Tracking down Al Qaeda terrorists has proved more difficult. Secret cells (groups) of terrorists are scattered in countries around the world, including the U.S.
Razma has known violence for most of her life. During the recent fighting in Mazar-i-Sharif, she hid in the basement of her house with her mother and younger brother.
Now, life is returning to normal. Razma awakens each day at sunrise when calls to prayer are broadcast over loudspeakers. She prays five times a day, a ritual for devout Muslims.
Razma's school, which reopened in December, is just for girls. The building is in terrible condition. It had been closed since 1998, when the Taliban captured Mazar-i-Sharif. There are no blackboards, desks, or tables. Cardboard covers some of the windowpanes.
Razma's mother teaches Dari, one of Afghanistan's main languages, at the school. She works for free because there is no money to pay teachers.
After school lets out at noon, Razma
attends a private English class. Many young Afghans are eager to learn English, especially after years of isolation from the outside world.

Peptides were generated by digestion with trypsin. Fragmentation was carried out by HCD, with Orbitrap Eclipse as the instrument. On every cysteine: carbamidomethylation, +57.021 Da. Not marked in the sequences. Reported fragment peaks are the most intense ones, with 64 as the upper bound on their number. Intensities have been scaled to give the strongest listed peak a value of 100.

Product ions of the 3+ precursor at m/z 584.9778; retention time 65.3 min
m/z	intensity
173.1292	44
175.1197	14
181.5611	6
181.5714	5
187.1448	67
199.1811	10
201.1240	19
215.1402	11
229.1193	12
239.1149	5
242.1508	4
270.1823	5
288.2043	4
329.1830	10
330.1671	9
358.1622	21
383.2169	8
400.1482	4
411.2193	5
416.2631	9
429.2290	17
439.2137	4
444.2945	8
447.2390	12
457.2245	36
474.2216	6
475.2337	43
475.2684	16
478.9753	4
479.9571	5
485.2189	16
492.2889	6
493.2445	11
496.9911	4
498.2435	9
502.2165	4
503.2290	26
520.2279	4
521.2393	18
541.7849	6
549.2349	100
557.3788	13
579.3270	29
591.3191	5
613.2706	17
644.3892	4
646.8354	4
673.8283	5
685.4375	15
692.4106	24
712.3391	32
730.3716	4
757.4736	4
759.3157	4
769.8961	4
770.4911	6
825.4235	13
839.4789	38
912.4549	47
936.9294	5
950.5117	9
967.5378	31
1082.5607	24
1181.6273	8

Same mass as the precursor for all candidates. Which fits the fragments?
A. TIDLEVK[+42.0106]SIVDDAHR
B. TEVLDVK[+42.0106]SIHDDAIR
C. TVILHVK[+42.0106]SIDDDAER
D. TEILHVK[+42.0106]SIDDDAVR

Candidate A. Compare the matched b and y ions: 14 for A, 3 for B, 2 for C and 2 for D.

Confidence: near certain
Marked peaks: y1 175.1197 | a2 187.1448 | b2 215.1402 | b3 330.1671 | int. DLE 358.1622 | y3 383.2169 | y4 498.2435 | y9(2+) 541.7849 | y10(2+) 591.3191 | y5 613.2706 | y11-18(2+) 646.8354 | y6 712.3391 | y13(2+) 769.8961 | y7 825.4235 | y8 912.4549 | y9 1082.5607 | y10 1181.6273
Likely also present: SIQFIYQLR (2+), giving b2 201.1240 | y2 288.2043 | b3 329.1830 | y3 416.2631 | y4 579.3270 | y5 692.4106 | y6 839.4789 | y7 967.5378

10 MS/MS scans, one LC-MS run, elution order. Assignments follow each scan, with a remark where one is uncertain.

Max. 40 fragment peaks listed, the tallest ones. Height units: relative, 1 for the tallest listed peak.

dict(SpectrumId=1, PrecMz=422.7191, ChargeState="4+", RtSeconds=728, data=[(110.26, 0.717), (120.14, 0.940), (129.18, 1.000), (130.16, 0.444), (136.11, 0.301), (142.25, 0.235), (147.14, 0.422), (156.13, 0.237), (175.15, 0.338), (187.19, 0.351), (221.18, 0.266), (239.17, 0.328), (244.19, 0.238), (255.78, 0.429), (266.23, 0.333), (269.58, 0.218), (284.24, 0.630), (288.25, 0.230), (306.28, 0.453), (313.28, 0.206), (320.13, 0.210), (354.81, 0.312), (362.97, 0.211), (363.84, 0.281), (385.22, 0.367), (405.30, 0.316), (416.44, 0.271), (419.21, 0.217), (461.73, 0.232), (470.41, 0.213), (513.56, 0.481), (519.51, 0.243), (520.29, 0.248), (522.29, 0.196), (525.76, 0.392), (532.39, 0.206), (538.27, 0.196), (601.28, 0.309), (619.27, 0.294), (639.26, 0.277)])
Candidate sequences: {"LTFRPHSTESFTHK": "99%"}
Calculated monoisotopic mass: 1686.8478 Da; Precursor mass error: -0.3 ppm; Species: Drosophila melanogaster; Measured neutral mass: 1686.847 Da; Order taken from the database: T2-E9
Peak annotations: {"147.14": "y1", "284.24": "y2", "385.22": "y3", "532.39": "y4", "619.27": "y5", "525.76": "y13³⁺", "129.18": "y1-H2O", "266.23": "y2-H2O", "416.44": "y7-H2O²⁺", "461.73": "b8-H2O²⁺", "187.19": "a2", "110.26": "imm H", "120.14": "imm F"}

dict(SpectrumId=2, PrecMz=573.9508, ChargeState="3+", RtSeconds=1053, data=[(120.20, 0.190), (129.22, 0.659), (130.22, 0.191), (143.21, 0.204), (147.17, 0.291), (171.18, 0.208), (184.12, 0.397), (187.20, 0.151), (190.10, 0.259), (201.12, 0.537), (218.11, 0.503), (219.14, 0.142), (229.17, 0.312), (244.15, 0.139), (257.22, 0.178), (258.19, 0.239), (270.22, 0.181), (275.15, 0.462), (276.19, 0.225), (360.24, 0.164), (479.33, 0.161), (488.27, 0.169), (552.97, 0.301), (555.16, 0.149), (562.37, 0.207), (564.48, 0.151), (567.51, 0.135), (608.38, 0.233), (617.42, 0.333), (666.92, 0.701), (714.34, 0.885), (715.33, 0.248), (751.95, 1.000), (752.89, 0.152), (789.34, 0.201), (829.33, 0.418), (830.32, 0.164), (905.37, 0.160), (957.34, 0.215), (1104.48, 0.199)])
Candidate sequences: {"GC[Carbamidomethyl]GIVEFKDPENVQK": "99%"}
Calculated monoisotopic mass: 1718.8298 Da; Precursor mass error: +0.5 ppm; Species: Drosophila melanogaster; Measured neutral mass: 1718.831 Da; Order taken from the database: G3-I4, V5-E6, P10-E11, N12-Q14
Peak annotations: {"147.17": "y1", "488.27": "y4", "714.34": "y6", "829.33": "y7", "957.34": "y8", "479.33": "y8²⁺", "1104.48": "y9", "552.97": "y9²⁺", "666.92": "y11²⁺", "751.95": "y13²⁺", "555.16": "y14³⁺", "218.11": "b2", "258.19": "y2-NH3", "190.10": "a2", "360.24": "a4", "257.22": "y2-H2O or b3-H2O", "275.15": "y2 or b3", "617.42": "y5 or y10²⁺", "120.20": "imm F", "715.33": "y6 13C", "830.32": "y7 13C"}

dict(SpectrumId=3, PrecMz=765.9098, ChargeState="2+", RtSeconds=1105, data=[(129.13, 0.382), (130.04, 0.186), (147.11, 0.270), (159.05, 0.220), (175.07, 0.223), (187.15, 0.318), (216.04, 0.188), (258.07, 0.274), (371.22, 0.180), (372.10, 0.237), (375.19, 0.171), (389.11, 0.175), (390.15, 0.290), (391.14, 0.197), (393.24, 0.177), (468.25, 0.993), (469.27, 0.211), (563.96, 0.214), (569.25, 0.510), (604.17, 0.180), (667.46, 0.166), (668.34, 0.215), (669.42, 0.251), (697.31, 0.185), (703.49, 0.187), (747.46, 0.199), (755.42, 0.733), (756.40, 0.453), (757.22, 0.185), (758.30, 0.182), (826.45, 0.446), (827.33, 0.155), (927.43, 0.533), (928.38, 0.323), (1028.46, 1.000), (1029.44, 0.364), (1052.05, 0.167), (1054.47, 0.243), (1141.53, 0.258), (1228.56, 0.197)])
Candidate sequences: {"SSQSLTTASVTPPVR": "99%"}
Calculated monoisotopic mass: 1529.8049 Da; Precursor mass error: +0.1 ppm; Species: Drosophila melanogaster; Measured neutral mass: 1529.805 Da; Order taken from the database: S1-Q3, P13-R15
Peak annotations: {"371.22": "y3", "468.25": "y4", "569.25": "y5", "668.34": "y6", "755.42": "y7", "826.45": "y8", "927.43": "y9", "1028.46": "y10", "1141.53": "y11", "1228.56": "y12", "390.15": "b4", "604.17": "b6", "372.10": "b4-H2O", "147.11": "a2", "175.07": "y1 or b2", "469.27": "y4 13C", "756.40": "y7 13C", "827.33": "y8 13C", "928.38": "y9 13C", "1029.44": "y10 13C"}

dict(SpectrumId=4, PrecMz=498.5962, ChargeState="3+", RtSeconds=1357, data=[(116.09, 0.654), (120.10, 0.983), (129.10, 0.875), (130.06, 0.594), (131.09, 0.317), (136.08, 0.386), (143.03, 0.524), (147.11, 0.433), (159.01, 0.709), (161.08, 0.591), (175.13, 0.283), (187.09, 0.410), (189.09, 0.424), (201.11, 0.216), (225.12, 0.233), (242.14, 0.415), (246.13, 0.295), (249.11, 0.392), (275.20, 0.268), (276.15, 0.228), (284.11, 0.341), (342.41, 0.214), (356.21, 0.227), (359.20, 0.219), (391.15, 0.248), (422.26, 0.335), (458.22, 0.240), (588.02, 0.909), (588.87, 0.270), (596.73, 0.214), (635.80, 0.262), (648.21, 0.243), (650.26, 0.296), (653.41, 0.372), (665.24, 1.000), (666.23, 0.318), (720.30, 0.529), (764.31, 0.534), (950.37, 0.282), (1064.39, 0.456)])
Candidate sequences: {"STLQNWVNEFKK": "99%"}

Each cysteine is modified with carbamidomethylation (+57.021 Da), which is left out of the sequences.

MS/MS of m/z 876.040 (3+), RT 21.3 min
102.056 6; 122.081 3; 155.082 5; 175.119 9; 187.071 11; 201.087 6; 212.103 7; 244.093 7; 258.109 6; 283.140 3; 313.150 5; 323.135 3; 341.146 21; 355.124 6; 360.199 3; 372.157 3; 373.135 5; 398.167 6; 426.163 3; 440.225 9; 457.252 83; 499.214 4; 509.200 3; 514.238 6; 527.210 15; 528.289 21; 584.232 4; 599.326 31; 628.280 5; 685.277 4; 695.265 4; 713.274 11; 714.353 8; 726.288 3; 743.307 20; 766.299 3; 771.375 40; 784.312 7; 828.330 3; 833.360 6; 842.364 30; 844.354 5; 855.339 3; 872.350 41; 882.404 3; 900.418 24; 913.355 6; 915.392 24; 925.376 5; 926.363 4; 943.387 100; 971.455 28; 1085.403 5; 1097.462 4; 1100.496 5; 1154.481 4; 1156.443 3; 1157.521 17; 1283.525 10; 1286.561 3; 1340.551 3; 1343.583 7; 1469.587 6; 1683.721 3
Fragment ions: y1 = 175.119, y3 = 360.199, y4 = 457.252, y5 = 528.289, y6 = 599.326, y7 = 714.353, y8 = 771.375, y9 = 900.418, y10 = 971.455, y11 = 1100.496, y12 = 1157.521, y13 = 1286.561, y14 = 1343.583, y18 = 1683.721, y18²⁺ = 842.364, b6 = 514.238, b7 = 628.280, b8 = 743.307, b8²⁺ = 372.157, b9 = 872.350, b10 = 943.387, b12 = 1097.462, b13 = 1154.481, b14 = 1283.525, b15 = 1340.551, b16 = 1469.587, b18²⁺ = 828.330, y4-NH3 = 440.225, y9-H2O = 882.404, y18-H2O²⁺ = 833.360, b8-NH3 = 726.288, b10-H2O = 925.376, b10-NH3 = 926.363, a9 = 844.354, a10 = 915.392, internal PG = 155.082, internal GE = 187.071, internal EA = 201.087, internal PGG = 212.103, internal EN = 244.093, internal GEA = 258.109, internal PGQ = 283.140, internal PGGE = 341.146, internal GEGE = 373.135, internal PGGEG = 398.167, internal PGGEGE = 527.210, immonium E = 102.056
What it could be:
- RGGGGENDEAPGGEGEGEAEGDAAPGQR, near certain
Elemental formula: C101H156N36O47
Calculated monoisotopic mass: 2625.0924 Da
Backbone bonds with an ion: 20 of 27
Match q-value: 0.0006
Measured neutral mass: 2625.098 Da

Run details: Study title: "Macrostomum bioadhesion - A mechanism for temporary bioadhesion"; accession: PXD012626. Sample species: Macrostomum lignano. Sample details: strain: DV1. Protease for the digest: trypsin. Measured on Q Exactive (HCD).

In her free time, Razma skips rope with her cousin or plays with her only toy, a stuffed rabbit. Razma has no idea what the Internet is, and she has never heard of Britney Spears or Jennifer Lopez. She knows little about the September 11 terror
attacks, only that something terrible happened.
As a girl in a conservative, male-dominated society, Razma spends a lot of time at home, helping her mother with household chores. She is now learning how to cook traditional Afghan foods such as mantu (dumplings), kofta (meatballs), and palow (rice pilaf).
Work is a normal part of life for kids in Afghanistan. But many young Afghans spend the entire day doing grown-up jobs. Children work as farmers, cooks, shopkeepers, and even soldiers.
Abdullah, 13, works full-time as a locksmith with his father, Awaz. (Like many Afghans, they use only one name.)
"We work here from sunrise to sunset every day," says Abdullah.
Because they are too poor to pay rent for a shop, Abdullah and his father wait for customers on a dusty street corner in Mazar-i-Sharif.
"If Abdullah went to school, I wouldn't be able to feed my family," says Awaz.
Together they make about $6 per day, barely enough for Awaz to support his wife and nine children.